- GS-2: Government policies and interventions for development in various sectors and issues arising out of their design and implementation.
- GS-3: Indian Economy & its challenges
$400 billion exports
Context: On March 21, the value of India’s outbound shipments in the financial year 2021-22 hit $400 billion, the highest ever.
- By the time the year closes on March 31st, another $10 billion worth of goods is expected to be shipped out.
- This would translate into a growth of about 41% from the pandemic-hit year of 2020-21, making it India’s fastest exports growth rate since 2009-10.
How significant is the attainment of India’s $400 billion exports target?
- According to data from the RBI, outbound merchandise trade had clocked
- $303.5 billion in 2017-18
- $330.1 billion in 2018-19
- $313.4 billion in 2019-20
- 2021-22 reflects the first time in several years that the country has met its exports target despite challenges of
- supply disruptions due to the pandemic,
- challenging shortages of shipping containers
- surging freight rates.
- Higher prices of commodities and oil helped drive up the value of exports.
- Engineering exports have jumped 46.5% to cross $100 billion for the first time, even as chemicals, cotton yarn, handloom products, and the apparel industry have done well.
- Increase in trade can be explained by the world shifting its global procurement preferences to diversify their dependence on China following the outbreak of the COVID-19 virus.
What does the $400 billion number hide?
- Low levels of exports as a percentage of GDP: The $400 billion merchandise exports constitute aprrox. 13% of India’s GDP (It was $305 billion in 2011-12 itself accounting for 17% of GDP). The target of $400 billion would have been achieved long back had India’s export kept pace with its GDP growth.
- Not a broad-based recovery: Of the 20 commodity groups, only six (highlighted by red circles in the chart) had a growth rate higher than the overall average (49%).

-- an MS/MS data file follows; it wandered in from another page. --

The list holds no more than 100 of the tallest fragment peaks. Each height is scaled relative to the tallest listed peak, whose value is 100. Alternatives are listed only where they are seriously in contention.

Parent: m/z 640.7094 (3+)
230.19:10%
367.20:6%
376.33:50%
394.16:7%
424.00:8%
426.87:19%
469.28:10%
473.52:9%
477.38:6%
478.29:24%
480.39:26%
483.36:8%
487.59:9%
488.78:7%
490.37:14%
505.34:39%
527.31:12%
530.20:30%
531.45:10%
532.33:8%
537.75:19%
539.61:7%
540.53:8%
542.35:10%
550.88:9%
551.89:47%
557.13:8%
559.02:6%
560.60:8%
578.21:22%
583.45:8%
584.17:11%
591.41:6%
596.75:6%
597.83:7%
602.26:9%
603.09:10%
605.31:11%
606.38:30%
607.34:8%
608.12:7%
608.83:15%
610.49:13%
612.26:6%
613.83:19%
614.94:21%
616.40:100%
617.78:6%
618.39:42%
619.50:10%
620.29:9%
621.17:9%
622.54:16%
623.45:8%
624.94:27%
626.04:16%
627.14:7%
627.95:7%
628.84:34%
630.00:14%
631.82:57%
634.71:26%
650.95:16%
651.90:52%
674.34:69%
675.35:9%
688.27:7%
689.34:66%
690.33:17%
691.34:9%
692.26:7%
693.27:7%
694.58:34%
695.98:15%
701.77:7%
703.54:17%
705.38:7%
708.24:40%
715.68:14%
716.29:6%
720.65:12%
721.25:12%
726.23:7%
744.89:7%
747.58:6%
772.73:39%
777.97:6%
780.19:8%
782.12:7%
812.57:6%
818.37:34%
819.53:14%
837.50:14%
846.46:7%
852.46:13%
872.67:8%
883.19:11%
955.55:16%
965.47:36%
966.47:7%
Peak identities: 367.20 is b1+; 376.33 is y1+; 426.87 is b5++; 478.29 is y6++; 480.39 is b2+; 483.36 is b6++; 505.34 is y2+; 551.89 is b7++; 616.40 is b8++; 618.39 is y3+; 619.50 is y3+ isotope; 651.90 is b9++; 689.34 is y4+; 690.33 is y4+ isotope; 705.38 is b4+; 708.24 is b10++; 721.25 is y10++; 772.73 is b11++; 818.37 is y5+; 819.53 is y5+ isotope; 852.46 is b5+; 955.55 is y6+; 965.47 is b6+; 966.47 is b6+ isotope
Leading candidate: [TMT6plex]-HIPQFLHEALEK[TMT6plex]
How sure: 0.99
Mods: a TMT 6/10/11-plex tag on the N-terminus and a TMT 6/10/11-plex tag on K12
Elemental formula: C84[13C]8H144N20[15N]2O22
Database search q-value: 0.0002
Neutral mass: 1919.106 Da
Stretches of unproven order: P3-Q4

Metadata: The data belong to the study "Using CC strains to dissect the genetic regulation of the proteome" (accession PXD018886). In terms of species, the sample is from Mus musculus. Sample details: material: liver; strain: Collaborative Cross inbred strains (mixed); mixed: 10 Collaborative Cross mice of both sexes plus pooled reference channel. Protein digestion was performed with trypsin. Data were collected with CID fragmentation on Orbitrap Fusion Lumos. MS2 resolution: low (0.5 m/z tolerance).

- Chemicals and products, which is the second-biggest export item grew by only 17%. Similarly, agriculture, with a share of 9%, grew at just 20% — less than half the overall growth rate.
- The growth was primarily due to growth of value: India’s exports could go up either due to increase in prices or increases in volume or combination of both. India’s export growth was largely due to price rise. for ex: The value of petroleum and petroleum products — accounting for 15% of total exports —grew by a whopping 158%.
- Increasing Trade Deficit: The trade deficit for the year could be around $190 billion, sharply higher than the $102 billion recorded in the pandemic year. This is because imports have also increased rapidly this year (estimated to increase by $200 billion compared to 2020-21’s import figure of $393.6 billion)
What are the risk factors for Indian exports in the coming year?
- Although India’s direct trade with Russia is not significant at about 1% of its trade basket, the Ukraine-Russia conflict may create challenges & opportunities
- Opportunities for Indian farm produce exports, especially for crops like wheat and maize. But this would be offset by a sharp rise in India’s energy import bill as well as an uptick in costs of importing edible oils
- High shipping rates, container shortages and re-alignment of trade routes around the Black Sea will also pose a challenge.
- Exports increased also due to economic recovery (& pent up demand) in the developed world that was fuelled by Government spending & loose monetary Policy. The coming year might see moderation in global growth prospects thus impacting India’s trade prospects also.
India would hope to consolidate these gains and establish its credentials as a credible alternative to China, even as it could face stiff competition in some sectors from Asian peers such as Vietnam and Bangladesh.